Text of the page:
I didn't find anything else of interesting in the review, because I didn't read past that first line. Why should I?

Jonathan dijo...

Just to take the Asbhery example, what did Bishop write greater than "The Skaters" or "Three Poems"? You are not, in fact, allowed to disagree with me on Ashbery unless you can answer that question. There's not such things as "substance over style" in poetry because the style is the substance and vice-versa.

shann dijo...

good grief- maybe he's editing a tribute collection by her and needs the reads.

idiot

JWG dijo...

"in the second half of the 20th century, no American artist in any medium was greater than Bishop"

"was greater than" not "as great as".

difference.

did the ny times change the quote?

Dan dijo...

Garcia Lorca, Pessoa, Rilke, were not American.

Word verification for this post: hkgxhkq

Dan dijo...

And anyway, everyone knows, or should know, that Steve Lacy was the greatest American artist in any medium. Most of the rest of the people you mention, and Bishop to boot, were medium artists in the Great America.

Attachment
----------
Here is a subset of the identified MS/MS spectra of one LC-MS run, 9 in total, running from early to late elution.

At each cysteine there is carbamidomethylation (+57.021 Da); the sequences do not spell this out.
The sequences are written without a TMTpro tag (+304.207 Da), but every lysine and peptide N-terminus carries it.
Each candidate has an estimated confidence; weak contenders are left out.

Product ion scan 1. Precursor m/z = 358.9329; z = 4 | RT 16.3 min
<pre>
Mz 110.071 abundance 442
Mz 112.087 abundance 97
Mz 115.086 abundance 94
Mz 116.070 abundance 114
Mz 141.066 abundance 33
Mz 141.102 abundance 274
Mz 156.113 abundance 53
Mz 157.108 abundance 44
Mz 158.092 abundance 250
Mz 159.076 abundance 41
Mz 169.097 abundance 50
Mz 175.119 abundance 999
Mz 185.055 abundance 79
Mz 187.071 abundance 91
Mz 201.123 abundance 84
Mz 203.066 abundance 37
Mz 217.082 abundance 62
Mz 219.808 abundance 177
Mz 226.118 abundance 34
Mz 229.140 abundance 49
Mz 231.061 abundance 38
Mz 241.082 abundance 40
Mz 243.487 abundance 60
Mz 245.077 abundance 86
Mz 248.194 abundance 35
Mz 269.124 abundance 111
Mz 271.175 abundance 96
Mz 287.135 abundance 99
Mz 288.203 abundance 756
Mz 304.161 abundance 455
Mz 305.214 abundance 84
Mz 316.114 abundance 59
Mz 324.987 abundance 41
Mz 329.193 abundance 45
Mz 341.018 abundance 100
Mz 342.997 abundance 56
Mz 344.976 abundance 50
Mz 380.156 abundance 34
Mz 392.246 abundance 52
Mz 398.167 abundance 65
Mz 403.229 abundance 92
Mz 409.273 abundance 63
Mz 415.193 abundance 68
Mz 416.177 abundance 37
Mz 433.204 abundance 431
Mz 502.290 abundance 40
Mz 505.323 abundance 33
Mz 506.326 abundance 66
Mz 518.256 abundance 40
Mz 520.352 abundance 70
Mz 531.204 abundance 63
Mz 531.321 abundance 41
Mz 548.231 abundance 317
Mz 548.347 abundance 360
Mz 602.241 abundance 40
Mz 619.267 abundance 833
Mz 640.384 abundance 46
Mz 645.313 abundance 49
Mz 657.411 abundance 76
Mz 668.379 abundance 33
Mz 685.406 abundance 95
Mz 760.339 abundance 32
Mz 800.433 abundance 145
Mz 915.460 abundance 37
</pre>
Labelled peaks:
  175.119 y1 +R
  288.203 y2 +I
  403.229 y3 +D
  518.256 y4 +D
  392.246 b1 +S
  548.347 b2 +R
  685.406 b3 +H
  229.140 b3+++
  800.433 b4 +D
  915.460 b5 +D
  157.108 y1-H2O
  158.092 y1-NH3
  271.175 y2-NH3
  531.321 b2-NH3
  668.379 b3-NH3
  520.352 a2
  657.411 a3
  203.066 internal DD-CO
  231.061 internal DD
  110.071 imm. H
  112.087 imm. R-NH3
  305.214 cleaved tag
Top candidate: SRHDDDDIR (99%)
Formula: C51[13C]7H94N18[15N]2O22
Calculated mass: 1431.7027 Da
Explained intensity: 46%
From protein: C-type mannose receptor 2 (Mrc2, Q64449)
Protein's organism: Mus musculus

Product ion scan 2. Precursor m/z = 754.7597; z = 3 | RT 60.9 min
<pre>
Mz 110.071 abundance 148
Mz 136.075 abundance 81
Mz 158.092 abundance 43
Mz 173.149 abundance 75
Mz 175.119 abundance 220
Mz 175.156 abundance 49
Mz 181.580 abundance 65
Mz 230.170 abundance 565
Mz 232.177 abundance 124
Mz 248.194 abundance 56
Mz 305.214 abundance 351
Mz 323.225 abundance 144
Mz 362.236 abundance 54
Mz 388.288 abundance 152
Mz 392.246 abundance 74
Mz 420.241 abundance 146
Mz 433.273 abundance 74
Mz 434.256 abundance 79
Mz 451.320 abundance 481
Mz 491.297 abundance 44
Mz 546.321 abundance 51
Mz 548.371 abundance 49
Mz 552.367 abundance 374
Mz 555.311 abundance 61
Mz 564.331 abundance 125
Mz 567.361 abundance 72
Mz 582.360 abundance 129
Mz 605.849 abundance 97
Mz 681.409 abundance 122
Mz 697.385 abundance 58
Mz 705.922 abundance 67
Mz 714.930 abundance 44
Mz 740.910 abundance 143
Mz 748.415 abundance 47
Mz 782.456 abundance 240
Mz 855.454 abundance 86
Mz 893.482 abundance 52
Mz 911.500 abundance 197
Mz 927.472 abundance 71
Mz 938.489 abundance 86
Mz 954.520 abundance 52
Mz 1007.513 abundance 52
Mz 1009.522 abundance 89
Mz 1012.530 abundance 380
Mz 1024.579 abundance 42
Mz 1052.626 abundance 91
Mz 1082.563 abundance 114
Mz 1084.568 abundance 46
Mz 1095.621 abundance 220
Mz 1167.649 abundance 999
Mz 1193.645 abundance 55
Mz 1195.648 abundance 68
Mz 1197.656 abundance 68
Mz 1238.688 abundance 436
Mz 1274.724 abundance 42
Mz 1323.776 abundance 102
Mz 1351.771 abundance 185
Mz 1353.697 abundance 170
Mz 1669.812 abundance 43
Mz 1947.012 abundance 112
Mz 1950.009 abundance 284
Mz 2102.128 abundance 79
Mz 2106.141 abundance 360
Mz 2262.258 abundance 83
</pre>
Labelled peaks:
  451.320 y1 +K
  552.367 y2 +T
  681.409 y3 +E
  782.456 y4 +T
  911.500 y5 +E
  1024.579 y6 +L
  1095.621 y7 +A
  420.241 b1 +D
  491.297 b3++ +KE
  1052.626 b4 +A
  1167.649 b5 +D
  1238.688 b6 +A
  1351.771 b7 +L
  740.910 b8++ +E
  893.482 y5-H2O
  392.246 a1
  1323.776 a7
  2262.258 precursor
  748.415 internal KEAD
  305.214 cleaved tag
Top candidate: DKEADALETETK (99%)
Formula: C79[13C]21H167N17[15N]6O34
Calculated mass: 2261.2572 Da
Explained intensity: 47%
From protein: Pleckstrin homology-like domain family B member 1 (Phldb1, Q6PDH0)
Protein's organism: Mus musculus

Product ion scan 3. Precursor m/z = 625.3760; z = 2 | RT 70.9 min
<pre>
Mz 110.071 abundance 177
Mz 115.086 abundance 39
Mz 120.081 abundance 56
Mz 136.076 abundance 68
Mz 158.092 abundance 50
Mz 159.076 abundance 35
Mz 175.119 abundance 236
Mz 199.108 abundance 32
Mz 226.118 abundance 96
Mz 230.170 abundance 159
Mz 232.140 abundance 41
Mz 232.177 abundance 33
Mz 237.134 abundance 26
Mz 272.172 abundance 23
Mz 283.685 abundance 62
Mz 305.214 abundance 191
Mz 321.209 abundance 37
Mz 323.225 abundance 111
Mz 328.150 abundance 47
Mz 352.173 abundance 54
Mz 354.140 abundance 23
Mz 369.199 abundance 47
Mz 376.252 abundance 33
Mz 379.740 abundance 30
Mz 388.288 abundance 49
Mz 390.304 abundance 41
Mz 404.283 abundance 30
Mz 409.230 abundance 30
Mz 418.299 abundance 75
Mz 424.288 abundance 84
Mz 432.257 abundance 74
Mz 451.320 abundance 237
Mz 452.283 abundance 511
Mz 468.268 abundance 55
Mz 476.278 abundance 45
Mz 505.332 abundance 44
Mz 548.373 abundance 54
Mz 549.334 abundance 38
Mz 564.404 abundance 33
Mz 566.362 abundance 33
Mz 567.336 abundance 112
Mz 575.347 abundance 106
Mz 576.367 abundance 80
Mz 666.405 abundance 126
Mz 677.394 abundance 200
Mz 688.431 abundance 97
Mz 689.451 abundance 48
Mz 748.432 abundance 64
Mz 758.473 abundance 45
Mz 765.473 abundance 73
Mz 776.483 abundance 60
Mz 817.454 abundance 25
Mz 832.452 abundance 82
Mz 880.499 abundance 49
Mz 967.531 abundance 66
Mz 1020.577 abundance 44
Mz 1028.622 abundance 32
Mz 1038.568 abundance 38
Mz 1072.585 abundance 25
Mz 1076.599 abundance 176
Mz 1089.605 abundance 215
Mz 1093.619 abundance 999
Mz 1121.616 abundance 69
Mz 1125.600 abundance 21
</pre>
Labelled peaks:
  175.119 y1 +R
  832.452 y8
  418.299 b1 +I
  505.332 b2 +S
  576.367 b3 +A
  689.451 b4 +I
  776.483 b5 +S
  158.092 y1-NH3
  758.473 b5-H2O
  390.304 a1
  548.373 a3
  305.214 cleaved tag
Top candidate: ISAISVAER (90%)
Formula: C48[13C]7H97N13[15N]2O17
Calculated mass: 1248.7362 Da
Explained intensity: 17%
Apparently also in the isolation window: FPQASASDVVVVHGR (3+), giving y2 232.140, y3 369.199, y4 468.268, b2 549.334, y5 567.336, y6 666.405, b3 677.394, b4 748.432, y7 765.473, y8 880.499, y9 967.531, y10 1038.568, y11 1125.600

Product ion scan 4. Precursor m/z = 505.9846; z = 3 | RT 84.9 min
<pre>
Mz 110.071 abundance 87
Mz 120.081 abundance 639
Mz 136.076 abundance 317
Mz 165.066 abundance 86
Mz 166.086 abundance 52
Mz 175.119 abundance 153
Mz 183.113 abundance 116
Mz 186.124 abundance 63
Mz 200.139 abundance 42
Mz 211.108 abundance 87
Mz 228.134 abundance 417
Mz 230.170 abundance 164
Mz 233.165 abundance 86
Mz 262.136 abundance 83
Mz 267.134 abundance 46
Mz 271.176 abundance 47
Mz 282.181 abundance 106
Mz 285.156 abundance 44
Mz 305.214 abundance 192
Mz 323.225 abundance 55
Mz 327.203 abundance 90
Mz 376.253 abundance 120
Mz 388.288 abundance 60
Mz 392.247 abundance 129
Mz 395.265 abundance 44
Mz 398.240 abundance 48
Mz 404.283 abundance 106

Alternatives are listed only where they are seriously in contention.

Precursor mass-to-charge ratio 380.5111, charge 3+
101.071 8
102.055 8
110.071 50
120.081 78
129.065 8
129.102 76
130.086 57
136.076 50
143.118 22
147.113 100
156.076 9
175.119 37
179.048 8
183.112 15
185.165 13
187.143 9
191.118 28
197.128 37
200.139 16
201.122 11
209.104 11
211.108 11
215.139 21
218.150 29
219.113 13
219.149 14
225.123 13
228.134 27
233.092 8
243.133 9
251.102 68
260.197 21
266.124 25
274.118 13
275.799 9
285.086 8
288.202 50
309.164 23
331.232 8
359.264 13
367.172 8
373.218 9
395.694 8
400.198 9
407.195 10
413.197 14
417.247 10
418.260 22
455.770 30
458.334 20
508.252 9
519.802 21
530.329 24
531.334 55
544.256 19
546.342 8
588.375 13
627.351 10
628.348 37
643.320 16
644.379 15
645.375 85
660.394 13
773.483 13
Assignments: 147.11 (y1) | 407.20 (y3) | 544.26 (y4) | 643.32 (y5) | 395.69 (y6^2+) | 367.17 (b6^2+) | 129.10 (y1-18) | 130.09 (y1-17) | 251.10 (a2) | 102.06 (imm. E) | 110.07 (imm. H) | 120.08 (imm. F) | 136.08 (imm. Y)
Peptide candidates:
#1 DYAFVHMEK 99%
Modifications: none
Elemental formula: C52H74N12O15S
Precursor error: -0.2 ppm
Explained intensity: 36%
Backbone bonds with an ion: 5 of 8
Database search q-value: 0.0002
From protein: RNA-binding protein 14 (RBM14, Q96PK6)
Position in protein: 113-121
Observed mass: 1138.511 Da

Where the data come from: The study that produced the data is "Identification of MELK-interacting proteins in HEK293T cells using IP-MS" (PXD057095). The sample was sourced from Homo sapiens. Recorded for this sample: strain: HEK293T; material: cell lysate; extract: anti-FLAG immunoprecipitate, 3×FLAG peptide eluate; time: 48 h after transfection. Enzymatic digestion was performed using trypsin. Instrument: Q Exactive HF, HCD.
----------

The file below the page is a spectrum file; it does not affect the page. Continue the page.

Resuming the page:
Word verification for this comment: eukdkgkv

Jonathan dijo...

I know they weren't. My point is that the misjudgment of Bishop makes American art seem rather provincial. Europe has Rilke, Lorca, and Pessoa, Celan and Stravinsky. But we have: Elizabeth Bishop!

JWG dijo...

Jonathan,

did i read yr blog wrong before? Didnt you have "as great as"? Oh well, but, w/ "was greater than", he didnt single anyone out as the greatest, just put E.B. in the group.

nolapoet dijo...